Arising from an expert witness commission, relevant counsel has directed R2A’s attention to Makita (Australia) Pty Ltd v Sprowles [2001} NSWCA 305 (14 September 2001), which provides an excellent review of the role and responsibility of an expert witness, at least in NSW.
The case cites many authorities outlining these responsibilities. For example, (at 59) it indicates that for the professor’s report to be useful, it is necessary for it to comply with the prime duty of experts in giving opinion evidence, that is, to furnish the trier of fact with criteria enabling evaluation of the validity of the expert’s conclusions.
This is alternatively stated in a number of different places and ways, for example (at 60);
Courts cannot be expected to act upon opinions the basis of which is unexplained. And again (at 69); Before a court can assess the value of an opinion it must know the facts upon which it is based. If the expert has been misinformed about the facts or has taken irrelevant facts into consideration or has omitted to consider the relevant ones, the opinion will be valueless. In our judgement, counsel calling an expert should in examination in chief ask his witness to state the facts upon which his opinion is based. It is wrong to leave the other side to elicit the facts by cross-examination.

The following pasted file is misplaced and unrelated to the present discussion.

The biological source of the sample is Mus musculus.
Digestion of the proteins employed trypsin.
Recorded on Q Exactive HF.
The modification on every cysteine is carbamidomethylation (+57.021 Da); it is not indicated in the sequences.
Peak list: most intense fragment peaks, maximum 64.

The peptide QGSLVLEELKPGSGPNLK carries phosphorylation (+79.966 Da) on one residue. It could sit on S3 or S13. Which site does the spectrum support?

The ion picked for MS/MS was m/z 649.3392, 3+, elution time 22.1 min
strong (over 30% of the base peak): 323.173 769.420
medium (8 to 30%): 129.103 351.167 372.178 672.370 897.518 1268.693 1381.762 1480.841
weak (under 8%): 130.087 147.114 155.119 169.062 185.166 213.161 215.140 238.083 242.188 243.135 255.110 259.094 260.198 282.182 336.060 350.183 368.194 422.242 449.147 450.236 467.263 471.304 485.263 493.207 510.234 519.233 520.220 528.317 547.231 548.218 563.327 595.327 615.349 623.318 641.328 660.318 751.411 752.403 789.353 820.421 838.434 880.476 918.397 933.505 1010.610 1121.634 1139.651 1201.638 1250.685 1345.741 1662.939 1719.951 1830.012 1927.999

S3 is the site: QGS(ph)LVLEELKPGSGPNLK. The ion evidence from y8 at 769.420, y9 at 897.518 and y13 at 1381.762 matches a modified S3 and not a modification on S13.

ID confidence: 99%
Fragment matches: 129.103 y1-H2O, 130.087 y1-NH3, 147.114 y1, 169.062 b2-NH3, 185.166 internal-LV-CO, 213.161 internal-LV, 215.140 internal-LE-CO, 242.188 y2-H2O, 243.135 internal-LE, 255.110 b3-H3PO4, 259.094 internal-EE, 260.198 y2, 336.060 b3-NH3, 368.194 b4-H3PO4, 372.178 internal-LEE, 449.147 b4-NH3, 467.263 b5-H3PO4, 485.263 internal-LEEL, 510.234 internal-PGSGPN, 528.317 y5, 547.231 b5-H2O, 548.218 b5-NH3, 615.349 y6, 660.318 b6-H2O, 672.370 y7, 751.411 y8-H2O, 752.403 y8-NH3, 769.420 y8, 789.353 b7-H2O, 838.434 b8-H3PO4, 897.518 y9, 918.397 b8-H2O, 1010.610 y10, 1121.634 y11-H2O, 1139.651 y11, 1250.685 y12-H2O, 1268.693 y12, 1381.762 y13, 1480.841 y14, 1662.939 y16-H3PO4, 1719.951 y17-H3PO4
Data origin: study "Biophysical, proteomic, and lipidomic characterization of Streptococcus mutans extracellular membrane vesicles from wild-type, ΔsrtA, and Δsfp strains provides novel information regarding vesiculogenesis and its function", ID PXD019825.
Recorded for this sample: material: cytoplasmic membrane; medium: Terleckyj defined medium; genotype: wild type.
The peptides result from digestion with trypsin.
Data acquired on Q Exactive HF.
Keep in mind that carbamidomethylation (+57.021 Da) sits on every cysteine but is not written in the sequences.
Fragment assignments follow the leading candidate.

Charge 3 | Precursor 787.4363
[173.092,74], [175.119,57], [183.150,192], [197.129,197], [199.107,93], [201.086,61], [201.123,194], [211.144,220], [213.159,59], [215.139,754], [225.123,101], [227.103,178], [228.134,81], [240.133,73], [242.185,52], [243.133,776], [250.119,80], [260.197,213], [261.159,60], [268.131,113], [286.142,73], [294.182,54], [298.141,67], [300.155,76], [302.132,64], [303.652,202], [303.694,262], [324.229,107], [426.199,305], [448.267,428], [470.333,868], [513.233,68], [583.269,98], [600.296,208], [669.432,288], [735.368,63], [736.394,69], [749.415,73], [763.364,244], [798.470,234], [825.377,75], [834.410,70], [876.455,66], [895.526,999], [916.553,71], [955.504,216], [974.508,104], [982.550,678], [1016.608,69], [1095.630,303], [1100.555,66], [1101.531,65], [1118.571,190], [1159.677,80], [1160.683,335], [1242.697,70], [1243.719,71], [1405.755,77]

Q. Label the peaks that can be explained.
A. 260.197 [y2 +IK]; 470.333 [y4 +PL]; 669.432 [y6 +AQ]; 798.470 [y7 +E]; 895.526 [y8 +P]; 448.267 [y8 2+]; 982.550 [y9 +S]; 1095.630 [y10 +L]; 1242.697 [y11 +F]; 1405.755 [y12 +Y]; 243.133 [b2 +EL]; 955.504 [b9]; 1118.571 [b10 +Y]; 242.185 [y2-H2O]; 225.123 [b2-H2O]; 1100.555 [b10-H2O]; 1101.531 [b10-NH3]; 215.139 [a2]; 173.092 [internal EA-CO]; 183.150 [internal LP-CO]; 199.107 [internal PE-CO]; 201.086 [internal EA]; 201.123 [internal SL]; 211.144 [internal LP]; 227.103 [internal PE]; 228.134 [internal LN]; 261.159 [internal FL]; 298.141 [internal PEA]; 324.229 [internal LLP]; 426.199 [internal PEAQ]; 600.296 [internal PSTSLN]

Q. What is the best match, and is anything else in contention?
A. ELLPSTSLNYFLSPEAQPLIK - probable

In keeping with what constitutes expert witness opinion in the above, it remains a source of frustration to R2A that legal decisions can be so opaque to non-lawyers that it requires legal counsel to direct R2A to the best decisions to provide insight in to the workings of our courts.
From R2A’s perspective, judgements should ideally be available in plain English on searchable databases, so that the information is readily available to all. Apart from making the life of due diligence engineers easier, it would also enhance the value of the work of the courts to the society they serve.
Interestingly, David Howarth (professor of Cambridge Law and Public Policy) whom R2A sponsored to Melbourne last year (2017), made a passing remark that there was a reason for this complexity. It is to do with the fact that judicial decisions can effectively become retrospective in the common law. To avoid this outcome, judges ensure that the detailed circumstances of each decision is spelt out so that any such retrospectivity can be curtailed.
Editor’s Note: This article was originally posted on 1 July 2014 and has been updated for accuracy and relevance.